Queenstown pilot's adventure begins

Air Milford operations manager Antony Sproull in front of the company's existing 1995 model Cessna 208 Caravan. Photo / supplied
Air Milford operations manager Antony Sproull in front of the company's existing 1995 model Cessna 208 Caravan. Photo / supplied

Queenstown pilot Antony Sproull is about to set off on the adventure of a lifetime.

The 29-year-old left the resort yesterday bound for a 20,000km flight, ferrying a $2 million Cessna Caravan home for his father, Air Milford owner Hank Sproull.

The pair flew to Greece in October to collect the 14-seater aircraft, which will bring the Air Milford fleet to four, but were forced to return to New Zealand without it.

Air Milford father and son aviation duo, Hank Sproull (left) and Antony Sproull. Photo / supplied
Air Milford father and son aviation duo, Hank Sproull (left) and Antony Sproull. Photo / supplied

Yesterday Antony, Air Milford's operations manage, began the journey to Athens to finally collect the plane, which he would fly the 60-hour journey home with two experienced Australian ferry pilots, Jim Hazelton (84) and Richard Purdy at his side.

Mr Hazelton would be directing the flight paths through the epic journey.

"Jim has the knowledge and contacts to lead us through the safest flying routes," Antony said.

The trio would fly home via the Greek Islands and Egypt, spending New Year's Eve on the Nile.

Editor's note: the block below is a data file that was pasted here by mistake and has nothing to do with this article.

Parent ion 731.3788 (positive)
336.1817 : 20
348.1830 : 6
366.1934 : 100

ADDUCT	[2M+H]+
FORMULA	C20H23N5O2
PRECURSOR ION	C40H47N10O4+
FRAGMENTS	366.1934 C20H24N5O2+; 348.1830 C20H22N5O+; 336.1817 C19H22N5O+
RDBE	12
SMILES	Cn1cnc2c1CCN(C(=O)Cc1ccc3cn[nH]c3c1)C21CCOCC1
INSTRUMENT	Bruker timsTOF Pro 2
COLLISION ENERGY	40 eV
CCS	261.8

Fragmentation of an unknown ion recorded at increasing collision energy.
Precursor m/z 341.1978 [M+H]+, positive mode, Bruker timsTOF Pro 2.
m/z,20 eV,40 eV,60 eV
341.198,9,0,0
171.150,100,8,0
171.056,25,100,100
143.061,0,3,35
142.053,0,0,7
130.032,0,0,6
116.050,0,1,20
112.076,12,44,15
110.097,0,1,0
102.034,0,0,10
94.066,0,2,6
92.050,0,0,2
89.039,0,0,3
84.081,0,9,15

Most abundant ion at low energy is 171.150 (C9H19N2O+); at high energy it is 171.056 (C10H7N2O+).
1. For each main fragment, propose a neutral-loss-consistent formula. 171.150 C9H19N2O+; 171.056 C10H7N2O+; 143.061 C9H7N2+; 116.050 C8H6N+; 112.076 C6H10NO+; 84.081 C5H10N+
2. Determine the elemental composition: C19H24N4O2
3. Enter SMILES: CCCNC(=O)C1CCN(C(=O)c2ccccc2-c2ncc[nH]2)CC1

They would then fly across the Red Sea via Saudi Arabia to Southern Oman, the Maldives and Cocos (Keeling) Islands in the Indian Ocean.

From there they would fly to Broome, Western Australia, on to Alice Springs and land in Queenstown in mid-January.

Their journey would be live tracked through the Air Milford website.

The "near new" 675HP 208 Caravan had 300 hours on the clock and came with state-of-the-art cockpit technology - the first of its kind to be operated between Queenstown and Milford Sound.

The plane's Garmin G1000 GPS instrument technology meant Air Milford had the potential to operate commercially into Milford on instrument flight rules (IFR), enabling flights to continue in bad weather.

Antony Sproull said the technology was known as "the glass cockpit".

"It's basically three iPads across your cockpit and that's your instrumentation.

"You've got three flat screen iPads handling your controls.

"This GPS technology is very new and a huge advancement."On average we can only fly into Milford 250 days a year, because of bad weather.

"This might push that out to potentially 300, so it's a huge economic advantage for Milford and Queenstown."

Hank Sproull was already IFR rated, while senior pilot Matthew Cameron was also completing the necessary IFR training and examinations.

- Otago Daily Times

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